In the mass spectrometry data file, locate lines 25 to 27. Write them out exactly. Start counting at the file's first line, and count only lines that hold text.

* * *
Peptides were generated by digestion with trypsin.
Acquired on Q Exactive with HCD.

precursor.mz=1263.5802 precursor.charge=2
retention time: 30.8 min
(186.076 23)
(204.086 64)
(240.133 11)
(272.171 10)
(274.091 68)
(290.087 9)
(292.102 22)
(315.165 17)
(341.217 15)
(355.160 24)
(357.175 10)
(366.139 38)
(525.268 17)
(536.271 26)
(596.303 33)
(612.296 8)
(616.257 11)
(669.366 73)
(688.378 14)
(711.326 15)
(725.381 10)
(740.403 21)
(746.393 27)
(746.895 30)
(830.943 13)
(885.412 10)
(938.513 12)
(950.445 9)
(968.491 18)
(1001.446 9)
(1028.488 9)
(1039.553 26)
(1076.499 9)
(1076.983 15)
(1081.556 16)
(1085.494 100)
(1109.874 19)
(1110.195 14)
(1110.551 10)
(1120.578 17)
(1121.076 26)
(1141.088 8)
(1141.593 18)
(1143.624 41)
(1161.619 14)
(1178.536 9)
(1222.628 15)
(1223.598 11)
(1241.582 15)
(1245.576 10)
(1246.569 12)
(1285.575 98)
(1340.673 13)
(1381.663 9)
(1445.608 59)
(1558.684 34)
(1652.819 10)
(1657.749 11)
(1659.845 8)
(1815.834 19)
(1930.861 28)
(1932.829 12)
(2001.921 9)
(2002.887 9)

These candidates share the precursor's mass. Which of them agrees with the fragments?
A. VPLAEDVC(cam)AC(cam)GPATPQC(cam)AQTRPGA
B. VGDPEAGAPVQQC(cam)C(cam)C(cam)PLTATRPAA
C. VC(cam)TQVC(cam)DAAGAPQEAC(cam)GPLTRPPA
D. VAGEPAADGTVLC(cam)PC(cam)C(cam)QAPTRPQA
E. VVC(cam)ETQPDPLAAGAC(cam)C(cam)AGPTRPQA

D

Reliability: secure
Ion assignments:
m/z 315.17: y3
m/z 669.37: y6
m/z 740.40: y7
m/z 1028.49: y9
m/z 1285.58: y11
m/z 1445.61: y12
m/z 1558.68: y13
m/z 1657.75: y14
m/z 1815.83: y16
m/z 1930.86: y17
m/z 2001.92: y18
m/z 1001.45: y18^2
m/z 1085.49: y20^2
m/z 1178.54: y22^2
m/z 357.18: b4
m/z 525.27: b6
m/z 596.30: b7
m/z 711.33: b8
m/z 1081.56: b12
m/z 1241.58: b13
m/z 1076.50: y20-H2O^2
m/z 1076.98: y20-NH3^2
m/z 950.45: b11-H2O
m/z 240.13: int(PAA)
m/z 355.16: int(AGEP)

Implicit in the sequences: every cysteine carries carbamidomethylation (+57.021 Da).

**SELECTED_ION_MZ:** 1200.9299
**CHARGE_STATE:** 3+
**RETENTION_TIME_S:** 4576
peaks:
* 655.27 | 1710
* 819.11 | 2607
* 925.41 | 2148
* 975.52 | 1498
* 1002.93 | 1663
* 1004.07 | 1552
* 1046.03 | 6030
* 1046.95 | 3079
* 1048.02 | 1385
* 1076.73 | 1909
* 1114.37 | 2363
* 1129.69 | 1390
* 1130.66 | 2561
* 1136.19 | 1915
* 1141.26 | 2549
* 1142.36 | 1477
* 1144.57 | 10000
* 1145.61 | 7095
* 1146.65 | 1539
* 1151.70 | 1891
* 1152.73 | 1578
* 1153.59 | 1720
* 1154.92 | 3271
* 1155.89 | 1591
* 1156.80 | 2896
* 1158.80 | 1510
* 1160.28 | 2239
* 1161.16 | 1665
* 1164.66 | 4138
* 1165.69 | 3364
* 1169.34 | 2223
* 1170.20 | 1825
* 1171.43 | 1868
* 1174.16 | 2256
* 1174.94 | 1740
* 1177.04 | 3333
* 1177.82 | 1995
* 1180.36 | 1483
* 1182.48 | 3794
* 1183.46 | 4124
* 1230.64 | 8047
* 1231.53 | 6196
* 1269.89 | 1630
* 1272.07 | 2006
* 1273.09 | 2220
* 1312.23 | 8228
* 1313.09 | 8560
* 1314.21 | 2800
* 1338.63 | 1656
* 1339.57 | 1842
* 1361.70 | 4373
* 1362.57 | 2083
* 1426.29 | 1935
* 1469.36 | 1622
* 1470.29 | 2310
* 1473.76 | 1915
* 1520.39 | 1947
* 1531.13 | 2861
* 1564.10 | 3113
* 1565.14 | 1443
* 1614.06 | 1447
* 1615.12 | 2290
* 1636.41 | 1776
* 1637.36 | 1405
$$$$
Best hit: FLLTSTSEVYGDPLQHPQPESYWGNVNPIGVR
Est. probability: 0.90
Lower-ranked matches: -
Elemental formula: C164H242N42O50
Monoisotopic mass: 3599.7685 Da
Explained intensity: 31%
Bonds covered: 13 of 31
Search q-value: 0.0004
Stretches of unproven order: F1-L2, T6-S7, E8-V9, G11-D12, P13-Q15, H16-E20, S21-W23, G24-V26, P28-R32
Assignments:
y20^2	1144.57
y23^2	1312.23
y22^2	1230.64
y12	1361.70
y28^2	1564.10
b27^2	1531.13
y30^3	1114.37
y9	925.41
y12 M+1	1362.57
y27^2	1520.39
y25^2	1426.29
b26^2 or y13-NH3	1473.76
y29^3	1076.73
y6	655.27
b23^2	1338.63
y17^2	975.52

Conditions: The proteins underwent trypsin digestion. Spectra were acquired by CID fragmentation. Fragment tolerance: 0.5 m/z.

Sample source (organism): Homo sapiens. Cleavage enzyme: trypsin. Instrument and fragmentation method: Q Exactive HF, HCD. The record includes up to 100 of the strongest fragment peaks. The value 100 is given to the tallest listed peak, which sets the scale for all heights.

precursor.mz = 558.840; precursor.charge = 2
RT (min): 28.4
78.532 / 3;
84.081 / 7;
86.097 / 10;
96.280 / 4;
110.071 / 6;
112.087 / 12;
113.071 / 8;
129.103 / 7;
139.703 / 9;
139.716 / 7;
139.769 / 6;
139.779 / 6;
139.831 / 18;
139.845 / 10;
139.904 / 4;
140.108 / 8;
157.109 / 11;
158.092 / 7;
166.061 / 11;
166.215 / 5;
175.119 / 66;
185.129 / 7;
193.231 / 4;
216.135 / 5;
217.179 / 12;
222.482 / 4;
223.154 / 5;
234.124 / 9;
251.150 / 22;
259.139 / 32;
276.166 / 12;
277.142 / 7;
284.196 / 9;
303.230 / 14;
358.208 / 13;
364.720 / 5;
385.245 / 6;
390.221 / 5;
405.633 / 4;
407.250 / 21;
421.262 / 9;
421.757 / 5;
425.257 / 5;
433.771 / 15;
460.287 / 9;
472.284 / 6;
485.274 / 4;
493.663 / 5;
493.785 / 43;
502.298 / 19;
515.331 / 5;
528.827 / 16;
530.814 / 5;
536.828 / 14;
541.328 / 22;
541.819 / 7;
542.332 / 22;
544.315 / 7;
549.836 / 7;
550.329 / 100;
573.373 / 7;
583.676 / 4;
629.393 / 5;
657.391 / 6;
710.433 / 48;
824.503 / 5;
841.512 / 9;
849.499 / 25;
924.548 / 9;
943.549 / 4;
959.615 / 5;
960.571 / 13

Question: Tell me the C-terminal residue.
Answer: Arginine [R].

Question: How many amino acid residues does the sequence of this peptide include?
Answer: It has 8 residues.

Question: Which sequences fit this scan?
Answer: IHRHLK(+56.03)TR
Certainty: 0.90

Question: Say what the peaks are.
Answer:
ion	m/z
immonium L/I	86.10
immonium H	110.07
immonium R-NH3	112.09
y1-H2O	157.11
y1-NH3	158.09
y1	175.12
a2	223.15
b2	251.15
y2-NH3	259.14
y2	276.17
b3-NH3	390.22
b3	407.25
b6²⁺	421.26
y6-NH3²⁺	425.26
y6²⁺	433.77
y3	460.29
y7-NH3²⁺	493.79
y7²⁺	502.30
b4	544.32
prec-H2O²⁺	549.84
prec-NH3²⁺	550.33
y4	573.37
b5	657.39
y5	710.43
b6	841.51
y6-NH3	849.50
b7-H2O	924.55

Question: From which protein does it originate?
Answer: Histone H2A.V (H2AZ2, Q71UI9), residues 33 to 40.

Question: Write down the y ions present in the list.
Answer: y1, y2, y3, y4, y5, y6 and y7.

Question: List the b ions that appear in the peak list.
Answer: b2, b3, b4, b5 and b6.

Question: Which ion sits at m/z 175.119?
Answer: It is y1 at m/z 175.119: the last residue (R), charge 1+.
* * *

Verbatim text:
(725.381 10)
(740.403 21)
(746.393 27)